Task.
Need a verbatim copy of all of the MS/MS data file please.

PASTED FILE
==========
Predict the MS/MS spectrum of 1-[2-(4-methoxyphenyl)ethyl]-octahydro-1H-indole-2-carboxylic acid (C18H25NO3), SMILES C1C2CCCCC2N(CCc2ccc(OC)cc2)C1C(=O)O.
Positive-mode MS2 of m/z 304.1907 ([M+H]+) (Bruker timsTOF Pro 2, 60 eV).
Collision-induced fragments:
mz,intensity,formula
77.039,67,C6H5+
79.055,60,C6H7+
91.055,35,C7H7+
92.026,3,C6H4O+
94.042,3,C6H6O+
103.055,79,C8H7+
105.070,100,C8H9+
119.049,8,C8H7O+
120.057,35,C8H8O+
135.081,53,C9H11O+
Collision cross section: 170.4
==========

Predict the MS/MS spectrum of 1-[2-(4-methoxyphenyl)ethyl]-octahydro-1H-indole-2-carboxylic acid (C18H25NO3), SMILES C1C2CCCCC2N(CCc2ccc(OC)cc2)C1C(=O)O.
Positive-mode MS2 of m/z 304.1907 ([M+H]+) (Bruker timsTOF Pro 2, 60 eV).
Collision-induced fragments:
mz,intensity,formula
77.039,67,C6H5+
79.055,60,C6H7+
91.055,35,C7H7+
92.026,3,C6H4O+
94.042,3,C6H6O+
103.055,79,C8H7+
105.070,100,C8H9+
119.049,8,C8H7O+
120.057,35,C8H8O+
135.081,53,C9H11O+
Collision cross section: 170.4